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New gun laws bring changes to Alabamians

Alabama’s gun laws are changing come Aug. 1, and the changes are significant.

Under the new law, several changes make it easier for individuals to carry guns – even without a permit and even to work, thanks to changes to the conceal-carry laws. According to an NRA summary, the new law:

• Allows those who possess a valid Alabama pistol permit to keep firearms stored in their vehicle while at work, as well as allowing those who possess a valid Alabama hunting license to store an unloaded rifle or shotgun used in their vehicle while at work.

• Allows transportation of a handgun in a vehicle without an Alabama pistol permit as long as the handgun is unloaded, locked in a container and out of reach of the driver or passenger.

•Shifts the current “May Issue” concealed carry permit system to a “Shall Issue” permit system and requires that a sheriff must issue or deny the carry permit within thirty days. Should someone be denied a permit, a written denial must be provided and that applicant would have an opportunity to appeal the denial.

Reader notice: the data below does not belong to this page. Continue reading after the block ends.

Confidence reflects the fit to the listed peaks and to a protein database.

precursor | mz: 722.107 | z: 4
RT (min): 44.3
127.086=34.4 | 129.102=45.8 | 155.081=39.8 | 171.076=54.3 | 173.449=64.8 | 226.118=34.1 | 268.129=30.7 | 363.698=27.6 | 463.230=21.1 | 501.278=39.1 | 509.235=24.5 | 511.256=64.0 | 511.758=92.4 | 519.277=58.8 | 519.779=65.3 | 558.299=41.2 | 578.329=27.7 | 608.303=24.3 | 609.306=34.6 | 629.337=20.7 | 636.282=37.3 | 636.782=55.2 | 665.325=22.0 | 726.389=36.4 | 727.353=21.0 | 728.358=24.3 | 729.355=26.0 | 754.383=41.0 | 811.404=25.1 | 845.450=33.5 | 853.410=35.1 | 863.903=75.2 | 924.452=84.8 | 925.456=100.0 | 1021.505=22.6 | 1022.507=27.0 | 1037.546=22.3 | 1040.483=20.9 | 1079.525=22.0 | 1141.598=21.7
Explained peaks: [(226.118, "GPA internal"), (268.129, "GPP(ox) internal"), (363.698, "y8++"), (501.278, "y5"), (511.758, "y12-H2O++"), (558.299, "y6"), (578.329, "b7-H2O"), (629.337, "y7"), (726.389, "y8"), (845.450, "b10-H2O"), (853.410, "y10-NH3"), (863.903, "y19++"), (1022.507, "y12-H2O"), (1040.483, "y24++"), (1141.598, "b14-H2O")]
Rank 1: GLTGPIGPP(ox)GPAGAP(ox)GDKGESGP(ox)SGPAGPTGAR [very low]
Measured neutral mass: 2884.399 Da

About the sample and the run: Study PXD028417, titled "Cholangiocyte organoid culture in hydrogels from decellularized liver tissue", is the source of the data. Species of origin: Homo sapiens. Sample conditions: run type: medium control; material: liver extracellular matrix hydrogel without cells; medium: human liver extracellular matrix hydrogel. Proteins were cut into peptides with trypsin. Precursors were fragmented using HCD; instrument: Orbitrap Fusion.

•A permit to carry a concealed pistol shall be good for one to five years (to be decided by the applicant seeking the carry permit).

• Requires sheriffs to use the National Instant Criminal Background Check System (NICS) to conduct a background check on concealed pistol permit applicants.

• Allows for all other valid state-issued permits to carry a concealed firearm to be recognized in Alabama.

• Strengthens Alabama’s firearms preemption statute by reserving for the state legislature complete control over regulation and policy relating to firearms, ammunition and firearm accessories in order to ensure that such regulation is applied uniformly throughout the state.

• Extends the current Castle Doctrine to include places of business to ensure the right of self-defense does not end when you enter your business.

In a state where Second Amendment rights are highly valued, the new law provides sweeping changes that have earned the support of lawmakers, the governor and many voters.